1932 Ford Roadster
For as long as there have been cars, there have been people modifying them to make them go faster and look better. Auto racing goes way back to the 19th century. Hot rods-as we know them-came along sometime in the 1930s, when a bunch of amateur car enthusiasts in Southern California started stripping down cheap roadsters, mostly Ford Model A's and Deuce's, to race them on the dry lake beds in the Mojave Desert. Those young gearheads weren't thinking about starting a movement or launching a worldwide hobby and a gigantic aftermarket industry, but they did.
For consignment, the quintessential hot rod format with open engine compartment with extra gleam factor added on, big power, no top, no fenders, no running board, just a wide zoom pipes in dual form peeking out the back on either side now. A simple front windshield, hopped up suspension and California here we come. Drop the hanky baby...
We have in our presence the quintessential California deuce hot rod! It's a Raven Industries reproduction body in fiberglass, so you'll never need to deal with rust. A huge vertical ribbed grille is in front and all in chrome, surrounded by a black radiator radiator cowl. This is flanked by stalk mounted headlights on either side and some small turn signals residing on their tops. The blinged out engine is uncovered on the sides and is looking fab for all the world to see. The rounded firewall cowl frames the simple straight low profile windshield. As we move downward, small shaved handle and rear hinged doors lead us rearward to the rounded off rear deck. Here we see no bumpers, no fenders, and just pointed oval teardrop style taillights and a shaved trunk lid. Chromed zoom pipes peek out of the rear central roll pan. Very stripped down, very lightweight, and very cool. 15-inch Torque Thrust wheels are wrapped in front by 195/65R15's and on back, wider 265/75R15's from the 19th wheel of 2012 but looking like new with their treads. All suspension is open and chromed beautifly as a nice detail and highlight to the full on fiberglass body all bathed in black. Let's go baby!
A swing of the front edge hinged doors and the ultimate in simplicity and weight loss is present with tan vinyl wide tuck and roll insert and smooth bolster piped bench. The door panels are matching and have vertical panels with some stitching in them. A full fiberglass curved dash front stretches from door to door and includes a full lineup of white faced SW vintage looking instruments to keep pulse of the car while driving. A modern banjo style steering wheel sits atop an adjustable steering column rising from the floor. It sports a billet style shifter and signal stalk on either side. Pristine like new darker tan carpeting covers the floors and is beautifully preserved with nary a mark. Hold on to your flapper hat...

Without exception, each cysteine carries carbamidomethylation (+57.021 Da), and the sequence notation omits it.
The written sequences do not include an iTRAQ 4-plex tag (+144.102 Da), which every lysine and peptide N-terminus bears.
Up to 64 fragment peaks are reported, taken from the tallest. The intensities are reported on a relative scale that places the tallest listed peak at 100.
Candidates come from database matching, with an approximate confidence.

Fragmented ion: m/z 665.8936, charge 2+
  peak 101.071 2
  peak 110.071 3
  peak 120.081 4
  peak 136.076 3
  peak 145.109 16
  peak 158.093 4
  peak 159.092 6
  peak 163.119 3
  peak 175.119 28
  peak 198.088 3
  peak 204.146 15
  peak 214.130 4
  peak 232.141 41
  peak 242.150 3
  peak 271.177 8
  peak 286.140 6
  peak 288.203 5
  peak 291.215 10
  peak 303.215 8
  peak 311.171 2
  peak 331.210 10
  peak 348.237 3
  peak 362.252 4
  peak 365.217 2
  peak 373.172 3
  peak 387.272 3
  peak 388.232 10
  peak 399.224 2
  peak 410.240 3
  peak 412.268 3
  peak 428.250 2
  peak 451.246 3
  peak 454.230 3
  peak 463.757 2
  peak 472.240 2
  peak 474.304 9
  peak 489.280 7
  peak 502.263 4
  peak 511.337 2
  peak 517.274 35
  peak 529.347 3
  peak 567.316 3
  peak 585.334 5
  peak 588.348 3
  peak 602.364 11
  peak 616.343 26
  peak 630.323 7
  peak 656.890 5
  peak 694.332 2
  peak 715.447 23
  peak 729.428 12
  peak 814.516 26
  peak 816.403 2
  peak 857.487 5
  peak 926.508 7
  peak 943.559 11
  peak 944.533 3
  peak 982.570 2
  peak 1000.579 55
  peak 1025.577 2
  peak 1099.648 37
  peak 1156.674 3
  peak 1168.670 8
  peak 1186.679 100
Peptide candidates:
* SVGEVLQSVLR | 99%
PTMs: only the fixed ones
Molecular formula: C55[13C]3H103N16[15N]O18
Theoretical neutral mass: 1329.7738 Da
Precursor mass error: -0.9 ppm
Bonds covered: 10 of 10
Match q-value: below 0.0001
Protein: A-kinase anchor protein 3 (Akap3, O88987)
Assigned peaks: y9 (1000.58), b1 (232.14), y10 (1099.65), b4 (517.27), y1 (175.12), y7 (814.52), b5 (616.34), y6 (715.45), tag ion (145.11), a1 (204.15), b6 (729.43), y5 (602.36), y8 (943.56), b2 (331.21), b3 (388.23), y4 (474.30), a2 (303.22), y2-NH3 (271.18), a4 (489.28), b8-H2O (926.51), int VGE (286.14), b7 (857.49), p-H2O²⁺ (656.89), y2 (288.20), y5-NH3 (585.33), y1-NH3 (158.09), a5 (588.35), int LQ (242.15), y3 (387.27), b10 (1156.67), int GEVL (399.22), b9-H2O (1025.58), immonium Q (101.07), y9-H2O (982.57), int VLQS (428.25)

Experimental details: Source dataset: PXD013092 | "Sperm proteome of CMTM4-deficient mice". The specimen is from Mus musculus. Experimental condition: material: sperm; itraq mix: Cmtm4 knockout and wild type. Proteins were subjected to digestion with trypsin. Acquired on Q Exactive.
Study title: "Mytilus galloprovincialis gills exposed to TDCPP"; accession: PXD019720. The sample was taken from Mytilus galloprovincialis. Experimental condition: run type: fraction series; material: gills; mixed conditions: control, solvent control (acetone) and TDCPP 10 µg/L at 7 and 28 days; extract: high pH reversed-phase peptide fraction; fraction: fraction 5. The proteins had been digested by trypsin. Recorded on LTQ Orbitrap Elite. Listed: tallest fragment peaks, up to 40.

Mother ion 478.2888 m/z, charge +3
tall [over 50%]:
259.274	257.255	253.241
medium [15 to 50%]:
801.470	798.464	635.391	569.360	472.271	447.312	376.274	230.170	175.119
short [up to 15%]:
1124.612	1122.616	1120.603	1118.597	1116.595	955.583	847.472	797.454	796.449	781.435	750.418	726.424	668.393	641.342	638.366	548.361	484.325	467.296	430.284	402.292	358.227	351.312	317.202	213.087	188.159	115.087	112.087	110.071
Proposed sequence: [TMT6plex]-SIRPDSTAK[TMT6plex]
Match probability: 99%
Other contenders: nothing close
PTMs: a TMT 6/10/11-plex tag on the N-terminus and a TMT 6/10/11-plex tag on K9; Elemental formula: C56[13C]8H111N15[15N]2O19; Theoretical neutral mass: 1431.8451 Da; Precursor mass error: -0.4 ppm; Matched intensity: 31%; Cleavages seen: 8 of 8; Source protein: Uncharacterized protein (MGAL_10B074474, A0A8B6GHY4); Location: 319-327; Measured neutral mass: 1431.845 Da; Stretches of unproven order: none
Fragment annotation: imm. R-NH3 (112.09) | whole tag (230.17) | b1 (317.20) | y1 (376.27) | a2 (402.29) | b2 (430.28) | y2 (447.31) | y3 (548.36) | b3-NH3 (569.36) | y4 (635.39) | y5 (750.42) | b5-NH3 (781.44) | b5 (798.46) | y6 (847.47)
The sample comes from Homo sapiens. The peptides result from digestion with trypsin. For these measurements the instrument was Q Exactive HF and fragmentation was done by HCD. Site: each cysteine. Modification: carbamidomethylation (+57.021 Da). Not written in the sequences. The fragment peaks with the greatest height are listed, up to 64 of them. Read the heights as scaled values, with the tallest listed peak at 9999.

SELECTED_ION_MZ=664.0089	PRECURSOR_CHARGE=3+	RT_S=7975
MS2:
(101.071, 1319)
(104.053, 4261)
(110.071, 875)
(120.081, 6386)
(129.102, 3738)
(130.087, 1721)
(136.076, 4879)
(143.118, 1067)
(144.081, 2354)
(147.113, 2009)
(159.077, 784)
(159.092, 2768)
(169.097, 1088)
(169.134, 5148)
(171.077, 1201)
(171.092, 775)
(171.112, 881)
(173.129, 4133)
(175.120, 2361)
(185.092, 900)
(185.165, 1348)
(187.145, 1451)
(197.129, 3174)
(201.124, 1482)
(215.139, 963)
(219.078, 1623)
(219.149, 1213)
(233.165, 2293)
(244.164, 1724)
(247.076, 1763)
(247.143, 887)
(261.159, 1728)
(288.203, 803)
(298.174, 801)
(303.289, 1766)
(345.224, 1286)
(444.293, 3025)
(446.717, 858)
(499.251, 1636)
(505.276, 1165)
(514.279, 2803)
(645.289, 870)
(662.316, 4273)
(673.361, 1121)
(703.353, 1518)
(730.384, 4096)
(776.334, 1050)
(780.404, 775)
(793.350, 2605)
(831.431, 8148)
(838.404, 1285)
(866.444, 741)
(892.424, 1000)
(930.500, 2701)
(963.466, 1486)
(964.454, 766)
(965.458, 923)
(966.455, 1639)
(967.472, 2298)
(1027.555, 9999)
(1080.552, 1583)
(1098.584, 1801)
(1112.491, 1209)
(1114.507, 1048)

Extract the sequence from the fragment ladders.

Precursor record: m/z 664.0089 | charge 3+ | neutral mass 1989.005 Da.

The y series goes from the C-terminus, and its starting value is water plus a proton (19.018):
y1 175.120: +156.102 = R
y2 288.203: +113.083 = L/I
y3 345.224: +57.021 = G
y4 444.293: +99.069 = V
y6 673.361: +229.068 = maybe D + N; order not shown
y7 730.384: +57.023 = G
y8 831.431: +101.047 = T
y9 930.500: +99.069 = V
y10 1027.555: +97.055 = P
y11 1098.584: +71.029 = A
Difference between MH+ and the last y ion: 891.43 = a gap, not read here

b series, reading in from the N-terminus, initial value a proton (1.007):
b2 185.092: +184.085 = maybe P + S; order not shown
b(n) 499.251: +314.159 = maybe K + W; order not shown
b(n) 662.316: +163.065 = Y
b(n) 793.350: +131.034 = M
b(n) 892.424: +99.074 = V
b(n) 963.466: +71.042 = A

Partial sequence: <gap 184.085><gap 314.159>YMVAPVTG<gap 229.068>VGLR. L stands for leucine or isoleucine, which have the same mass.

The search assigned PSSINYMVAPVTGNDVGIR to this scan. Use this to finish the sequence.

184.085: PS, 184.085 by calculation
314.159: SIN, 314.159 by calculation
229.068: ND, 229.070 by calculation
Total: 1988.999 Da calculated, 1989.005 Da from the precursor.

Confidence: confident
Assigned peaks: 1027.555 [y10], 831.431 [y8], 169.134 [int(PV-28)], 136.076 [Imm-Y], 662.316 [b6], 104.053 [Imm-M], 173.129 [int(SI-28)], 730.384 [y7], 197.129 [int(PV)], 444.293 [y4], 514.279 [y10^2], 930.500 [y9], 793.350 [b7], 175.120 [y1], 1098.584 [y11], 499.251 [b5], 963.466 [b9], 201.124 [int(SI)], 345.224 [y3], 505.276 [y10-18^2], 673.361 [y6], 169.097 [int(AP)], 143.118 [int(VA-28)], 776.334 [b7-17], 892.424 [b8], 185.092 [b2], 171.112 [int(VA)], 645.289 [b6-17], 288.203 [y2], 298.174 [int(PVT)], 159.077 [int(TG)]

Wide open for inspection is the metal, cast chrome and machined 350ci GM crate V8. This has an Edelbrock 4 barrel carb on top, and it is protected and aided in airflow by round open sided chrome sandwiched red air filter. Also on top of the chrome valve coverings is a red open filtered breather cap. Strapped to the rear of this mill is a TH350 3-speed automatic transmission. Headers, supple wiring, and hoses abound. An aluminum radiator is now cooling this engine, and for the rear axle it's a Ford 8 inch 2.73 gears. The mufflers are of Flowmaster descent.
This metal undercarriage supports the fiberglass body on a square tube frame which is painted in black. All the rest is with a coating of shiny black on it, and looking clean and of course rust free. Suspension is front transverse leaf springs all chromed, and on back ladder bars with coil overs are flanking the exposed rear. Front disc braking is on and rear drums are noted on back.
This old skool rodder fired right up and on the test track it wants to keep going in a straight line. I wrestled it though to take some turns and it did so effortlessly, it came to a quick stop, and did so bias free. The interior is comfy, and all functions were working at the time of my drive. Old school instruments are a trip back on memory lane, as is really the entire car. A good driver with easy access and egress.
A Rod and Race Hot Rod body all stripped down for less weight, which translates to more speed. Simple to wrench on with the open engine, and a quaint, but comfy and all encompassing interior. A souped up, rodded, shaved handle door, fender-less racer, yearning for the next run on the flats. Will this be coming soon to a neighborhood near you?!
Classic Auto Mall is a 336,000-square foot classic and special interest automobile showroom, featuring over 850 vehicles for sale with showroom space for up to 1,000 vehicles. Also, a 400 vehicle barn find collection is on display. This vehicle is located in our showroom in Morgantown, Pennsylvania, conveniently located just 1-hour west of Philadelphia on the I-76 Pennsylvania Turnpike. The website is www.classicautomall.com and our phone number is (888) 227-0914. Please contact us anytime for more information or to come see the vehicle in person.